Scholastic and Big Coal Team Up to Bamboozle 4th Graders, by Joan Brunwasser, via OpEdNews.com. An interview with our curriculum editor Bill Bigelow about the successful campaign Rethinking Schools initiated to get Scholastic, Inc. to stop pushing pro-coal propaganda to 4th graders.

Minneapolis Replaces Columbus Day with Indigenous People’s Day, by the staff of the Indian Country Today Media Network. Minneapolis is starting a movement. Let’s join them! (Also join the, um. . . . spirited conversation at our Facebook page about this bit of news.)

Call for submissions: A People’s Curriculum for the Earth

Bill headshotRethinking Schools is in the final stages of producing a book on teaching about the environmental crisis, called A People’s Curriculum for the Earth. If you’re a subscriber or regular visitor to our website, you have probably noticed that over the past several years Rethinking Schools magazine has featured increasing numbers of environmental justice articles. We are pleased by what we’ve assembled in the new volume–which is patterned after our 2002 book, Rethinking Globalization: Teaching for Justice in an Unjust World.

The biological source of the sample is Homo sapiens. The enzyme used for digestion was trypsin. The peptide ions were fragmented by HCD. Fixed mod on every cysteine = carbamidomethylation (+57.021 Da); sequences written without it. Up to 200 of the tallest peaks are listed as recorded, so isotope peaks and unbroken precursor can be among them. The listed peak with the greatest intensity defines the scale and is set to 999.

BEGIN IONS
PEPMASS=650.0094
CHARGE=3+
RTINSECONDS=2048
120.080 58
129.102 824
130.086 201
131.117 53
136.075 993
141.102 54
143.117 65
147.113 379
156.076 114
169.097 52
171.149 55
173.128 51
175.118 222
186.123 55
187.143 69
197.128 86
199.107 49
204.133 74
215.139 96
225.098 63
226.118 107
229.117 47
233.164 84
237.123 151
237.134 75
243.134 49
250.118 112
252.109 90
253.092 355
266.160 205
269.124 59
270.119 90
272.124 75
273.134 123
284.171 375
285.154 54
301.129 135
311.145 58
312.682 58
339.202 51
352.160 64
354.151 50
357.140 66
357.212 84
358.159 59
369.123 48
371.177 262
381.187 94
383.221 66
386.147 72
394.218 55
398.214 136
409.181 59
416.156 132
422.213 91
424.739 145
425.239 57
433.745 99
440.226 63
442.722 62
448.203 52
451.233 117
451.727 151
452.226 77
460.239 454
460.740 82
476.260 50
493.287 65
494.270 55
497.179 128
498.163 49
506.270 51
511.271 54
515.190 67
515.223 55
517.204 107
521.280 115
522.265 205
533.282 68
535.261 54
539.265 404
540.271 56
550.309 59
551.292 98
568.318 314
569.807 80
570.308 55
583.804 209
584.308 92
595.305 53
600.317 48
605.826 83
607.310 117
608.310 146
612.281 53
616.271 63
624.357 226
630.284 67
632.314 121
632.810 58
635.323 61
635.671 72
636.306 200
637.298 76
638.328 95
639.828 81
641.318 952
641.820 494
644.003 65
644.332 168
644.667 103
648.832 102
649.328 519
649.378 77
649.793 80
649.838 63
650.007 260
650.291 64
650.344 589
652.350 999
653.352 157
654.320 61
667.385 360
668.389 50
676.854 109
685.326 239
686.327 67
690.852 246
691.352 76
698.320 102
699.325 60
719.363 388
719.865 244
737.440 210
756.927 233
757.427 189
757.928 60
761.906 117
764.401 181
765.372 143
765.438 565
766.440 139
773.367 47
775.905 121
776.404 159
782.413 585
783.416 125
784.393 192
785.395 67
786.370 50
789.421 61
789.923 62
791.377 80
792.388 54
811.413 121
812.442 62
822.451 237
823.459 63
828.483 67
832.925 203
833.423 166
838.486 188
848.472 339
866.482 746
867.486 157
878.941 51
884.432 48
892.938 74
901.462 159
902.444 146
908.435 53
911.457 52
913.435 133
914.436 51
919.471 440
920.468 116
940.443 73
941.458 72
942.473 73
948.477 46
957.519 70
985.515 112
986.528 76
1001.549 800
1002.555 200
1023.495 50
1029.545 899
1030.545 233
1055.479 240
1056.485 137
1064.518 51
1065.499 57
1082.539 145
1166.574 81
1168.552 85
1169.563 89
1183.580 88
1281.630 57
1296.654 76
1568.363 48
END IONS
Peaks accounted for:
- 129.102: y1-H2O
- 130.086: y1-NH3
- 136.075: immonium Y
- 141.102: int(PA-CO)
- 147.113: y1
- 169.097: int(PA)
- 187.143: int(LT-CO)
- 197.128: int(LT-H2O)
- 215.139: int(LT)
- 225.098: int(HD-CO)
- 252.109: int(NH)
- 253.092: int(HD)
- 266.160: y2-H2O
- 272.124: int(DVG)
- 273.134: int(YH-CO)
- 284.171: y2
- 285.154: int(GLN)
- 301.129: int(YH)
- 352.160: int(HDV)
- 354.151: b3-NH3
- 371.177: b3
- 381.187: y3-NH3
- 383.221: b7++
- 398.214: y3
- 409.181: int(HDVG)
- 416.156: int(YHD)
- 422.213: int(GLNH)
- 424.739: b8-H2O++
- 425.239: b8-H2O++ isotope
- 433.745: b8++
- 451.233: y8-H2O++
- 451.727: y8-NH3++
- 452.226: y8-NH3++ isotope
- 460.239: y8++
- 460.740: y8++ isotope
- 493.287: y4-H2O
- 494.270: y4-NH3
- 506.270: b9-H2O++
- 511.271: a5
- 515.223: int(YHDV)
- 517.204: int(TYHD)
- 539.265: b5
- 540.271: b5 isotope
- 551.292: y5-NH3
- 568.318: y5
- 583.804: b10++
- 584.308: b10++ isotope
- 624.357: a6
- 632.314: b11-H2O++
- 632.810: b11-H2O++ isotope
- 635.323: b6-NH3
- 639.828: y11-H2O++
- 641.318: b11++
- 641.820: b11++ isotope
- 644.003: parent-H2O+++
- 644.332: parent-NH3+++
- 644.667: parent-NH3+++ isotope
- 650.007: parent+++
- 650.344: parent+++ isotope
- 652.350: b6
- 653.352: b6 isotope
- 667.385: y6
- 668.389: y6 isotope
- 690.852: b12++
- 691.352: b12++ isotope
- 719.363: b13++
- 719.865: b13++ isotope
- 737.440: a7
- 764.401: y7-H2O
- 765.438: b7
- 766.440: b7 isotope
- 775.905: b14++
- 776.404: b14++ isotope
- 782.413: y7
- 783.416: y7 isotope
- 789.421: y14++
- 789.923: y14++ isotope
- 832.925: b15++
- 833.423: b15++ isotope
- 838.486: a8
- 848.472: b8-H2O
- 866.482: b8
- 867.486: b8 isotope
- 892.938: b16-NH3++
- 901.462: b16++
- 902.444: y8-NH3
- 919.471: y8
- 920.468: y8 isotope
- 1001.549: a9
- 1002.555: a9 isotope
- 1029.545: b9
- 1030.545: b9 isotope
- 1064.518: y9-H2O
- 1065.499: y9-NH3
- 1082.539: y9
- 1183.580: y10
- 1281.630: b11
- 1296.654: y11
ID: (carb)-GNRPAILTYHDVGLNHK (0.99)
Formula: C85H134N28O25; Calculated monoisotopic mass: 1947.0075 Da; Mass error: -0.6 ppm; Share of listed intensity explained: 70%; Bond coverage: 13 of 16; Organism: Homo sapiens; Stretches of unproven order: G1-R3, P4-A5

But we still need some help. We have a few “holes,” wishes, or would-like-to-have-mores. These are of two types:
  1. articles that describe classroom teaching (story-rich, replicable, critical)
  2. student-friendly readings: short articles, interviews, testimonies, stories, excerpts from novels, poems, graphics, and the like.

Some areas for which we want more material, both for the book and for future issues of the magazine, include:

  • Indigenous struggles around environmental issues — e.g., the Idle No More movement
  • Teaching about oil exploitation and natural gas fracking
  • Rachel Carson and early work against pesticides
  • The “people’s history” of struggles against environmental racism
  • Teaching about nuclear issues — e.g., nuclear testing, Three Mile Island, Chernobyl, Fukushima, uranium mining